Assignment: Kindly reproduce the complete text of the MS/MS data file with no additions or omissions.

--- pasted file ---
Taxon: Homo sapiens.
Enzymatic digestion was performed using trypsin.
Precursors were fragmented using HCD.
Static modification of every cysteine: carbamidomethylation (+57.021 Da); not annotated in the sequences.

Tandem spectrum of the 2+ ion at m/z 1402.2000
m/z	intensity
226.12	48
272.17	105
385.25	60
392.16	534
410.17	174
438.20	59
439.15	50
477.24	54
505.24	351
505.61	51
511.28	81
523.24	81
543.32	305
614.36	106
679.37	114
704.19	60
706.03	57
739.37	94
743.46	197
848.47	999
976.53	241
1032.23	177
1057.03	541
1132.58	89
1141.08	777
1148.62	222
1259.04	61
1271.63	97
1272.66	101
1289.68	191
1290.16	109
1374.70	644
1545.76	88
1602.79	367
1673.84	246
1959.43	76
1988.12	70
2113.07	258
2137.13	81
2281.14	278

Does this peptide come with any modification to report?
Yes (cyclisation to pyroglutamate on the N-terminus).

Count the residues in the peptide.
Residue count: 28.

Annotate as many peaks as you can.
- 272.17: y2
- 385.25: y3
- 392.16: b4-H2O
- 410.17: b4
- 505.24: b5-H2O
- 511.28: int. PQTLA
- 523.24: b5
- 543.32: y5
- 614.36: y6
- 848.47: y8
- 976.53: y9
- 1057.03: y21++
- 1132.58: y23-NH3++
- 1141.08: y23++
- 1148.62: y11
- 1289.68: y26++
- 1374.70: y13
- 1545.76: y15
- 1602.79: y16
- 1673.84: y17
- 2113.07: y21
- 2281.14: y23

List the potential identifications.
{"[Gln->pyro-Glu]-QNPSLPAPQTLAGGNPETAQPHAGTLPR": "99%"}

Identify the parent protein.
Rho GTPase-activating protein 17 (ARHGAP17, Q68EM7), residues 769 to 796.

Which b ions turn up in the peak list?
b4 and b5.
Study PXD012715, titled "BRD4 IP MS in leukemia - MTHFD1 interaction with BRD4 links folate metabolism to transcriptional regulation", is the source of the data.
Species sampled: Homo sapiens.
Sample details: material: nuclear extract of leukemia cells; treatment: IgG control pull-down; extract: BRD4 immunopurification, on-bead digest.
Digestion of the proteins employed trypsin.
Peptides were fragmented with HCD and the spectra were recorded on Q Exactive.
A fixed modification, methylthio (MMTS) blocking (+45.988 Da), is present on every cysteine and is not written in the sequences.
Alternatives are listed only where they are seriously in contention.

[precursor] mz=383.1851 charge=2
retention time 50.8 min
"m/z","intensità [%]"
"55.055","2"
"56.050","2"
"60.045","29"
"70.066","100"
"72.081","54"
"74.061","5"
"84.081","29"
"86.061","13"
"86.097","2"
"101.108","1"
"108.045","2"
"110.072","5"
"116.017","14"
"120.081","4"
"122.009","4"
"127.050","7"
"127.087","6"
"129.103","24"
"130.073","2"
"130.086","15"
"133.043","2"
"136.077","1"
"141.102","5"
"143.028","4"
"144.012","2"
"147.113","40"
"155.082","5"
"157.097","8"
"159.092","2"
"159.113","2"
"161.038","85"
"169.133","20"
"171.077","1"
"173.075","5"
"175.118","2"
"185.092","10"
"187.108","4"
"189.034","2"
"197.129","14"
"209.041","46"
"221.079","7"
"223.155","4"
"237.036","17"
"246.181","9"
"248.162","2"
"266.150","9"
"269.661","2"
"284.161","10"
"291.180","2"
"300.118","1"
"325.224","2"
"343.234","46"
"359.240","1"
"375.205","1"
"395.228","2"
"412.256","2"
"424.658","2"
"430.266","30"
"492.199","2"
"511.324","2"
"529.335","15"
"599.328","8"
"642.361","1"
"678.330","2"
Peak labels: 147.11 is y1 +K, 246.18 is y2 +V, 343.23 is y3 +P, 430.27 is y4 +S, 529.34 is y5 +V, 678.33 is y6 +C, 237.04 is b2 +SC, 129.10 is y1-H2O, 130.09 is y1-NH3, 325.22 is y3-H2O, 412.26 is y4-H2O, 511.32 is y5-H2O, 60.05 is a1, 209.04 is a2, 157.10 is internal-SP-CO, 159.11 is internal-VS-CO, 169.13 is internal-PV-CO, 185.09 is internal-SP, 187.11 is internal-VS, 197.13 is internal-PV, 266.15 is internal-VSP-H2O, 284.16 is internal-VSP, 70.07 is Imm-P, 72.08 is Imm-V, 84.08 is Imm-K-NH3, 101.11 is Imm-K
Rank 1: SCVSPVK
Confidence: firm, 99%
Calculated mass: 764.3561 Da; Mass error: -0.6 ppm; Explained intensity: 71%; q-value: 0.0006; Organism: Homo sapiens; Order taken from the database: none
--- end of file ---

Taxon: Homo sapiens.
Enzymatic digestion was performed using trypsin.
Precursors were fragmented using HCD.
Static modification of every cysteine: carbamidomethylation (+57.021 Da); not annotated in the sequences.

Tandem spectrum of the 2+ ion at m/z 1402.2000
m/z	intensity
226.12	48
272.17	105
385.25	60
392.16	534
410.17	174
438.20	59
439.15	50
477.24	54
505.24	351
505.61	51
511.28	81
523.24	81
543.32	305
614.36	106
679.37	114
704.19	60
706.03	57
739.37	94
743.46	197
848.47	999
976.53	241
1032.23	177
1057.03	541
1132.58	89
1141.08	777
1148.62	222
1259.04	61
1271.63	97
1272.66	101
1289.68	191
1290.16	109
1374.70	644
1545.76	88
1602.79	367
1673.84	246
1959.43	76
1988.12	70
2113.07	258
2137.13	81
2281.14	278

Does this peptide come with any modification to report?
Yes (cyclisation to pyroglutamate on the N-terminus).

Count the residues in the peptide.
Residue count: 28.

Annotate as many peaks as you can.
- 272.17: y2
- 385.25: y3
- 392.16: b4-H2O
- 410.17: b4
- 505.24: b5-H2O
- 511.28: int. PQTLA
- 523.24: b5
- 543.32: y5
- 614.36: y6
- 848.47: y8
- 976.53: y9
- 1057.03: y21++
- 1132.58: y23-NH3++
- 1141.08: y23++
- 1148.62: y11
- 1289.68: y26++
- 1374.70: y13
- 1545.76: y15
- 1602.79: y16
- 1673.84: y17
- 2113.07: y21
- 2281.14: y23

List the potential identifications.
{"[Gln->pyro-Glu]-QNPSLPAPQTLAGGNPETAQPHAGTLPR": "99%"}

Identify the parent protein.
Rho GTPase-activating protein 17 (ARHGAP17, Q68EM7), residues 769 to 796.

Which b ions turn up in the peak list?
b4 and b5.
Study PXD012715, titled "BRD4 IP MS in leukemia - MTHFD1 interaction with BRD4 links folate metabolism to transcriptional regulation", is the source of the data.
Species sampled: Homo sapiens.
Sample details: material: nuclear extract of leukemia cells; treatment: IgG control pull-down; extract: BRD4 immunopurification, on-bead digest.
Digestion of the proteins employed trypsin.
Peptides were fragmented with HCD and the spectra were recorded on Q Exactive.
A fixed modification, methylthio (MMTS) blocking (+45.988 Da), is present on every cysteine and is not written in the sequences.
Alternatives are listed only where they are seriously in contention.

[precursor] mz=383.1851 charge=2
retention time 50.8 min
"m/z","intensità [%]"
"55.055","2"
"56.050","2"
"60.045","29"
"70.066","100"
"72.081","54"
"74.061","5"
"84.081","29"
"86.061","13"
"86.097","2"
"101.108","1"
"108.045","2"
"110.072","5"
"116.017","14"
"120.081","4"
"122.009","4"
"127.050","7"
"127.087","6"
"129.103","24"
"130.073","2"
"130.086","15"
"133.043","2"
"136.077","1"
"141.102","5"
"143.028","4"
"144.012","2"
"147.113","40"
"155.082","5"
"157.097","8"
"159.092","2"
"159.113","2"
"161.038","85"
"169.133","20"
"171.077","1"
"173.075","5"
"175.118","2"
"185.092","10"
"187.108","4"
"189.034","2"
"197.129","14"
"209.041","46"
"221.079","7"
"223.155","4"
"237.036","17"
"246.181","9"
"248.162","2"
"266.150","9"
"269.661","2"
"284.161","10"
"291.180","2"
"300.118","1"
"325.224","2"
"343.234","46"
"359.240","1"
"375.205","1"
"395.228","2"
"412.256","2"
"424.658","2"
"430.266","30"
"492.199","2"
"511.324","2"
"529.335","15"
"599.328","8"
"642.361","1"
"678.330","2"
Peak labels: 147.11 is y1 +K, 246.18 is y2 +V, 343.23 is y3 +P, 430.27 is y4 +S, 529.34 is y5 +V, 678.33 is y6 +C, 237.04 is b2 +SC, 129.10 is y1-H2O, 130.09 is y1-NH3, 325.22 is y3-H2O, 412.26 is y4-H2O, 511.32 is y5-H2O, 60.05 is a1, 209.04 is a2, 157.10 is internal-SP-CO, 159.11 is internal-VS-CO, 169.13 is internal-PV-CO, 185.09 is internal-SP, 187.11 is internal-VS, 197.13 is internal-PV, 266.15 is internal-VSP-H2O, 284.16 is internal-VSP, 70.07 is Imm-P, 72.08 is Imm-V, 84.08 is Imm-K-NH3, 101.11 is Imm-K
Rank 1: SCVSPVK
Confidence: firm, 99%
Calculated mass: 764.3561 Da; Mass error: -0.6 ppm; Explained intensity: 71%; q-value: 0.0006; Organism: Homo sapiens; Order taken from the database: none